Literature search strategy
We comprehensively searched PubMed, Cochrane library, EMBASE, Web of Science and CBM electronic databases for relevant articles published until August 1st, 2013. Search terms included terms for Ovarian Cancer (“Ovarian Neoplasm”, “Ovarian Carcinoma”, “Ovarian Cancer”, “Ovarian Tumor”) and Aldehyde Dehydrogenase ( “Aldehyde Dehydrogenase”, “ALDH”). The reference lists of relative articles were also screened manually to further identify potential studies.
Criteria for inclusion and exclusion
The following inclusion criteria were used in order to ensure the high quality of this article: (1) patients with distinctive Ovarian Cancer diagnosis by pathology; (2) full length paper with sufficient data on survival and ALDH expression; (3) ALDH expression was measured by immunohistochemistry (IHC) method. The following studies were excluded: (1) articles about cell lines or animals; (2) review articles without original data; (3) studies lacking information on survival.
Data extraction and quality assessment
The following information were retrieved independently by 2 authors (SY Liu and CF Liu) from the final set of literatures: publication year, first author, number of patients enrolled, histology and disease stage, cutoff value, Hazard ratio (HR) and 95% confidence interval (CI) as well as the other related events. Discrepancies were resolved by discussion and consensus. If the above information were not mentioned in the original study, the item was treated as “Not Available (NA)”.
Quality assessment was conducted in each of the available studies by using the Newcastle-Ottawa quality assessment scale for cohort studies. This scale allows for assessment of patient population and selection, study comparability, follow-up, and outcome of interest. Interpretation of the scale is performed by awarding points, or ‘‘stars,’’ for high-quality elements. Stars are then added up and used to compare study quality in a quantitative manner.
HR and 95% CI were used as the effective value to measure the impact of ALDH expression on survival of ovarian cancer patients in this meta-analysis. In the individual study, some of them provided HR and 95% CI directly. For some other studies not given these data clearly, we calculated from available data or Kaplan-Meier survive cure by using Engauge Digitizer version 4.1 (free software down-loaded from http://sourceforge.net). If a study provided both the results of multivariate analysis and univariate analysis, we chose the former. Heterogeneity was assessed by the Chi-squared test. The I2 value was used to evaluate the heterogeneity (I2 = 0-50%, no or moderate heterogeneity; I2 > 50%, significant heterogeneity) . Begg's test and Egger's test were performed to identify the possibility of publication bias [28,29]. Fixed-effect model was used if there was no significant heterogeneity. Otherwise, the random-effect model was used. Sensitivity analysis was performed to examine the stability of the pooled results. By convention, an observed HR > 1 implied a poor survival for the group with increased ALDH expression. The impact of increased ALDH expression on survival was considered statistically significant if the 95% CI did not overlap with 1. All the p-values were two sided, and p < 0.05 was considered statistically significant. All statistical analyses were conducted with STATA 12.0.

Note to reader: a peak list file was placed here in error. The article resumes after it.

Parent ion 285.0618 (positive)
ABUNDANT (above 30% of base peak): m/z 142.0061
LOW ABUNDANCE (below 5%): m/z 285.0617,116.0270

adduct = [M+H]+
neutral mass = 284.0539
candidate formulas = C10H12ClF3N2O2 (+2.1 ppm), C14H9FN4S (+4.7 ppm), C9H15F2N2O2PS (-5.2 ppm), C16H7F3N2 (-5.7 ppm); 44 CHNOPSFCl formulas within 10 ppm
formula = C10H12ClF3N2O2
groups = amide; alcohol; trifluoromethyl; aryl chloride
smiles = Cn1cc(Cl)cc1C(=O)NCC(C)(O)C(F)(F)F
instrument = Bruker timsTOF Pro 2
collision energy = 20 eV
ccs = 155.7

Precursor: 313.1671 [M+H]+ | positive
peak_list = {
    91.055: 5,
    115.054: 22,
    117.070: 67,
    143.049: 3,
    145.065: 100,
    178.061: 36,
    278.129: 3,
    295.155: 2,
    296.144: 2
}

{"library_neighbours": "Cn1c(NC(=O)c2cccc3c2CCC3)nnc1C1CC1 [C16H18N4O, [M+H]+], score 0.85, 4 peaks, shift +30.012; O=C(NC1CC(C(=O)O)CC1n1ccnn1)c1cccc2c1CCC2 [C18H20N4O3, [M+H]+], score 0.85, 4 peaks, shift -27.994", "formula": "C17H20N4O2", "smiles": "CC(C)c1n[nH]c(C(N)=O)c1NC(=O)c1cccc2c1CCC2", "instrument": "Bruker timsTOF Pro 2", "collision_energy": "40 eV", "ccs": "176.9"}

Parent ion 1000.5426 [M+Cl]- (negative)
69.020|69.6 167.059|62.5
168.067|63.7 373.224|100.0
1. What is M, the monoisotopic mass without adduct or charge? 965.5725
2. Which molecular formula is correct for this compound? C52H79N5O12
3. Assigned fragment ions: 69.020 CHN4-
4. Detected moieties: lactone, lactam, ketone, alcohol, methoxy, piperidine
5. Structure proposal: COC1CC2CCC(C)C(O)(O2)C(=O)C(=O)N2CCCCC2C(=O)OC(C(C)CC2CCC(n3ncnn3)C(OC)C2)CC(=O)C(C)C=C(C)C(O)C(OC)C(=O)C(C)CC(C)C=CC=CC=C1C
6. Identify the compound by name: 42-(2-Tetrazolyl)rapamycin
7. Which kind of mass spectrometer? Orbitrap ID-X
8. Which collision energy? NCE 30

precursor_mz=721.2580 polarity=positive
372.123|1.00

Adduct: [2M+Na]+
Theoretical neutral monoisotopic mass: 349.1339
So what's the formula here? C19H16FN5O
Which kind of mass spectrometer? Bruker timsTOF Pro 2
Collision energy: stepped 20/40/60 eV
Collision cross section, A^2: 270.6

Study selection and characteristics
As shown in Figure 1, a total of 37 articles were identified initially using the search strategy above. Titles and abstracts of all identified studies were reviewed to exclude those that were clearly irrelevant. A total of 9 potentially relevant articles were fully reviewed with the full text. Among them, 3 articles were excluded because of the detection method for ALDH expression: 1 was by flow cytometry analysis, 1 by immunofluorescence and 1 by enzyme activity assay. Finally, 7 studies (6 articles) were selected for the present meta-analysis [20-25].
All the 7 studies were performed for detection of ALDH isoform 1A1 expression in the cytoplasm of tumor cells in ovarian cancer tissues by IHC analysis. Other main characteristics of the included studies were shown in Table 1. The studies were conducted in 4 countries (USA, Taiwan, Germany and Japan) and published between 2009 and 2013. A total of 1,258 patients with a median of 84 (ranged from 37 to 440) were included. The reported median age of patients ranged from 21 to 89 years across the eligible studies. The follow-up period ranged from 4 to 475 months. 1 study defined the cut off value by complex score combining intensity and percentage of ALDH expression, while other studies only used the percentage of ALDH expression to define positive expression with the cut off value varied from 1% to 50%. There were 6 studies utilized both overall survival (OS) and disease-free survival (DFS) to assess the prognostic value of ALDH expression in ovarian cancer patients and 1 study used only OS as the indicator. Among all of the included studies, HR and 95%CI were obtained from the original articles directly in 2 studies. For the remaining 5 studies, HR and 95% CI were extrapolated from Kaplan-Meier curves. Out of the 7 studies, 3 studies provided the results of multivariate analysis and 3 studies provided HRs from univariate analysis and another one did not provide information of statistical method.